A well known problem with using text annotation tools that have been trained on datasets of standard language for texts written in non-standard language, such as dialects, historical varieties, or user-generated content, is that the results are drastically decreased. A common approach to overcome this problem is to first normalize (i.e., modernize or standardize) the non-standard text and only then proceed with further processing. As an additional benefit, normalization of non-standard texts also simplifies searching in such text collections.
CSMTiser, available on the CLARIN.SI GitHub site, is a supervised machine learning tool that performs word normalization by using Character-level Statistical Machine Translation. The tool is a wrapper around the well known Moses SMT package, which enables non-computer-scientists to train and run a text normalizer by editing the configuration file, running a script for training the normalizer, and then another one for applying it.
The tool has been very efficient in modernizing historical Slovene (Scherrer and Erjavec, 2016) and Slovene user-generated content (Ljubešić et al. 2016). It has also been successfully applied to normalize Swiss dialects to a common denominator (Scherrer and Ljubešić, 2016) and to modernise historical Dutch for the purposes of further processing (Tjong Kim Sang, 2017) within a shared task in which the CSMTiser ranked first among eight teams, many of which applied neural approaches. The success of the CSMTiser shows the strength of a simple, yet powerful approach to text normalization. Even today, after significant improvements in the area due to deep learning, the neural approaches outperform the CSMTiser only by 1 to 2 accuracy points, which is low given a large increase in the complexity of processing (Lusetti et al. 2018, Ruzsics and Samardžić, 2019).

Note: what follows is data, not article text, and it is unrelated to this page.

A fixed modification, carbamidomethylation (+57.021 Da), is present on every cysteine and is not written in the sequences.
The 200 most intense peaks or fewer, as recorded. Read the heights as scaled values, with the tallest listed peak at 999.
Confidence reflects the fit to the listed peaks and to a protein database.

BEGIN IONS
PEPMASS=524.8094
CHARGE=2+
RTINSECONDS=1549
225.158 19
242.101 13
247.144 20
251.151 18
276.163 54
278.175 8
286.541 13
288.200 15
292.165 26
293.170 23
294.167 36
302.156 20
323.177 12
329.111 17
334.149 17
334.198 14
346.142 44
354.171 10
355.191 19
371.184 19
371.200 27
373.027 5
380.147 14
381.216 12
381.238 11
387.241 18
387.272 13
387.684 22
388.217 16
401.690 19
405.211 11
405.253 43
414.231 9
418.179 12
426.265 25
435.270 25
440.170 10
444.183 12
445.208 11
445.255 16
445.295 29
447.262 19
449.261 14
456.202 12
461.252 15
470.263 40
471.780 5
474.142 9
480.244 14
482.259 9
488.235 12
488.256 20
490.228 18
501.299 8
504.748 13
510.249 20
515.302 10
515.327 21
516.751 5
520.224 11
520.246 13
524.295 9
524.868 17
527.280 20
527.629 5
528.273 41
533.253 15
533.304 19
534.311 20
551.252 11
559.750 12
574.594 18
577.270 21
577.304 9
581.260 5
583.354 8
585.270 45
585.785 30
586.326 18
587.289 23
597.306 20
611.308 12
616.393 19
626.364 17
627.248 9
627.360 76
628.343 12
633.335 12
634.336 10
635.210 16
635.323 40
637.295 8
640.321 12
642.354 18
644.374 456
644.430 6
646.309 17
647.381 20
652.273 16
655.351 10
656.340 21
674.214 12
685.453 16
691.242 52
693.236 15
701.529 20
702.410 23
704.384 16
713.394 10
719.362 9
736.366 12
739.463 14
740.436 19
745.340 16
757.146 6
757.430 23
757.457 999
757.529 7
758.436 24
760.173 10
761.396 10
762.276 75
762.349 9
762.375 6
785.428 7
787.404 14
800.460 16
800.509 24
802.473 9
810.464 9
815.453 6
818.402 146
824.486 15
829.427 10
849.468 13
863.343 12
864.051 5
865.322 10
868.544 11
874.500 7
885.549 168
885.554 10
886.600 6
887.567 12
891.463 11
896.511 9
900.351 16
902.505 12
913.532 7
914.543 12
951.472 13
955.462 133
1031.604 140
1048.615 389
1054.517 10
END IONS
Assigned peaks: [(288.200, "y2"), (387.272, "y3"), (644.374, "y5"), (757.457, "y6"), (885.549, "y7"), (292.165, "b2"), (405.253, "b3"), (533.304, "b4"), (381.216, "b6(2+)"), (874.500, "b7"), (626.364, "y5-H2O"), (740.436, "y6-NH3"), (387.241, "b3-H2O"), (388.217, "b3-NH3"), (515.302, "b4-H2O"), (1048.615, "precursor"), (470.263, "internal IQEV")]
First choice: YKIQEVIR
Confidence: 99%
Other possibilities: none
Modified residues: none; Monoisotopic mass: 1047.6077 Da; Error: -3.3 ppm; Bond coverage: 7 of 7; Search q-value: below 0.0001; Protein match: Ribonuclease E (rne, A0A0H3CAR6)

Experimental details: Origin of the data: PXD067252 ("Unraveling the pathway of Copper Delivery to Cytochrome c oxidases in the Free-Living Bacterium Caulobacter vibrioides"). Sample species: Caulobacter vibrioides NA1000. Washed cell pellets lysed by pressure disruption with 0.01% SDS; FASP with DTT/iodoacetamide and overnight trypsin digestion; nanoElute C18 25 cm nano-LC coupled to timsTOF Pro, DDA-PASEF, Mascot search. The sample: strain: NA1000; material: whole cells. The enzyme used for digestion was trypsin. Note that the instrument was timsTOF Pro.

The importance of text normalization can clearly be seen through the improvements in downstream text processing on the basic task of part-of-speech tagging: while 18th century Slovene processed without normalization gives a PoS tagging accuracy of 58%, 93% is achieved on the normalized text. Less drastically but still very noticeably, PoS tagging user-generated content without prior normalization achieves an accuracy of 83%, while normalizing the text prior to tagging produces an accuracy of 89% (Zupan et al., in press).
We expect that new tools and approaches will emerge that will outperform the CSMTiser both in higher accuracy and lower complexity, which is why CLARIN.SI focuses on providing publicly available training datasets. For text normalization, the repository offers datasets for learning normalization of Slovene, Croatian and Serbian user-generated content, as well as datasets for normalizing historical Slovene in two distinct historical periods.
- Scherrer, Y., & Erjavec, T. (2016). Modernising historical Slovene words. Natural Language Engineering, 22(6), pp. 881-905.
- Ljubešić, N., Zupan, K., Fišer, D., & Erjavec, T. (2016). Normalising Slovene data: historical texts vs. user-generated content. In Proceedings of the 13th Conference on Natural Language Processing (KONVENS), pp. 146-155, September 19–21, 2016, Bochum, Germany.
- Scherrer, Y., & Ljubešić, N. (2016). Automatic normalisation of the Swiss German ArchiMob corpus using character-level machine translation. In Proceedings of the 13th Conference on Natural Language Processing (KONVENS), pp. 248-255, September 19–21, 2016, Bochum, Germany.
- Tjong Kim Sang et al. (2017). The CLIN27 shared task: Translating historical text to contemporary language for improving automatic linguistic annotation. Computational Linguistics in the Netherlands Journal, 7, 53-64.
- Lusetti, M., Ruzsics, T., Göhring, A., Samardžić, T., & Stark, E. (2018). Encoder-Decoder Methods for Text Normalization. In Proceedings of the Fifth Workshop on NLP for Similar Languages, Varieties and Dialects (VarDial 2018), pp. 18-28.
- Ruzsics, T., & Samardžić, T. (2019). Multilevel Text Normalization with Sequence-to-Sequence Networks and Multisource Learning. arXiv preprint arXiv:1903.11340.
- Zupan, K., Ljubešić, N., & Erjavec, T. (in press). How to Tag Non-standard Language: Normalization vs. Domain Adaptation. Natural Language Engineering.
Written by Nikola Ljubešić and Tomaž Erjavec, edited by Darja Fišer.